that the proposal still needs approval at a TileCal week in May. It is by no means
guaranteed that we will get the option that we want, although one of the solutions
may be to provide both our preferred summing scheme, and the capability to switch
the other scheme. The LAr receiver stations had been reviewed on April 3rd, but
Eric had not yet heard any news of it.
Thoughts of ordering G-links for the whole system before/in case they go out of
production had given rise to a re-think of ROD topology. G-link transmitter chip
numbers are simply fixed by the CPM, CMM and JEM modules, but receiver numbers
are not so obvious.
currently documented and priced scheme requires 20 RODs with 16 G-links
per ROD. However many of these G-links are only needed for ROD
exchangeability, and not actually used. Norman has taken a more careful
look at data rates for this proposal - details can be found in the
transparencies. There were some inconsistencies in the original plans,
for example CMM readout had been forgotten. Note that the cost of G-links
is about £800 per ROD.
Depending on assumptions of how much data will be
recorded (for example number of slices), Norman calculated that the
maximum number of G-links needed would in fact be 17 for the Jet/Energy
RoI ROD, and 18 RODs would be needed. Only 190 out of the total of
306 G-links would be required and powered. This configuration could
just fit into one VME crate, but would probably be very uncomfortable, both
on the crate and the front panel (two ODINs are needed per ROD for output).
Norman presented an alternative scheme with denser RODs using four ODIN
outputs and each servicing a whole CP/JE crate DAQ output, rather than
half a crate in the original proposal. These would require 18 G-link
receivers each for the Jet/Energy crate. This would result in far fewer
G-links - 216 of which 190 are powered. The reduction to 12 RODs would
mean a far easier fit into one crate if they could still be single width
modules. The main problem is that the front panel would be even more
crowded, with no room for all the ODIN cards so they would have to be
mounted directly onto the ROD, and signals brought to the front panel.
Another issue here is that some of the modules would require the slower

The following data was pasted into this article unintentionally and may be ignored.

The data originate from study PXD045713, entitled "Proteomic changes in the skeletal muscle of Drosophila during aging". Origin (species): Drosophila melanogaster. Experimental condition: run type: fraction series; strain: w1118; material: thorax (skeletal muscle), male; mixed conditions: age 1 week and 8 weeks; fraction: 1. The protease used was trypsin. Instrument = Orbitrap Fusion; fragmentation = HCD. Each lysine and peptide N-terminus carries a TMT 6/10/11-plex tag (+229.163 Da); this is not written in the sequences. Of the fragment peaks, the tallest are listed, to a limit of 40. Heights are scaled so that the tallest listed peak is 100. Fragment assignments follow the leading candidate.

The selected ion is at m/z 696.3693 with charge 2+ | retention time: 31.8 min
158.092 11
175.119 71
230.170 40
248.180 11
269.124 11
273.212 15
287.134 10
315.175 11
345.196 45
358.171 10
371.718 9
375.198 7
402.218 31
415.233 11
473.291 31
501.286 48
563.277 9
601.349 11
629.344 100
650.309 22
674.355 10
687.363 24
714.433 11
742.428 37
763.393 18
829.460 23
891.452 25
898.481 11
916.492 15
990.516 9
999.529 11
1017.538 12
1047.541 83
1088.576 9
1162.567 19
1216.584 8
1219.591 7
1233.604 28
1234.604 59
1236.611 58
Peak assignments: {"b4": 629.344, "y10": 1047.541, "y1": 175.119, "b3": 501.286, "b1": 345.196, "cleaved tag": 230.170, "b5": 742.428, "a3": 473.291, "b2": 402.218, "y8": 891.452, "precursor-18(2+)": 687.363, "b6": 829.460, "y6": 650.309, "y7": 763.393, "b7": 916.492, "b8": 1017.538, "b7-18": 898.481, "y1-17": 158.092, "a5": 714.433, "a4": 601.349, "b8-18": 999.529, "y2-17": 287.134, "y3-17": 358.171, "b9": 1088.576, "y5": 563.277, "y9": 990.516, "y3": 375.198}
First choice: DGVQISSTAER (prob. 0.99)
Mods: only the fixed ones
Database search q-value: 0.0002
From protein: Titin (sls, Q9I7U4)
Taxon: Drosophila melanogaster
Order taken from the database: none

ODINs, so therefore plug-ability of different types is required.
Decisions will have to be made soon to determine the G-link order, although
it was suggested we could buy enough for the dense option now, and more
later if needed.
Agreement with level-2 about ODIN strategy and with Sam and Uli must
be sought (possibly by phone conference). Studies of engineering
feasibility should also be done before any commitment to one solution.
Norman will present these ideas again at Mainz, with some proposals for
a cost sharing scheme.
A general discussion ensued about the relative merits of having one or two
ROD crates. It was felt that the extra expense of a second crate and CPU was
not significant compared to the difficulty of having a very full crate, especially
as there is already other ROD information coming from eight other (PPM) crates,
and more crates would be needing for test setups. The denser RODs do give a
large saving on G-link expense, but this is also probably not very significant.
Perhaps the 'modularity' of the RODs was a better criterion for a decision.
It was felt that it would be nice not to have to worry about the two S-link
The IEEE deadline was imminent, and LEB the end of April. It was thought
that there was nothing good enough for the IEEE at present, but ideas for
LEB papers were one on the CMM design to illustrate FPGA versatility, and
one on the ROD status. Abstracts should be circulated soon to be checked
before submission. The muon RoIB tests had been written up as a paper, and
it was suggested Norman should do the same for the ROD integration tests -
the author list would have to be thought about.
There were no other issues raised.
Tuesday 5th June .............. UK meeting at RAL
28th - 30th June .............. Joint meeting at Mainz
Tuesday 17th July .............. UK meeting at Birmingham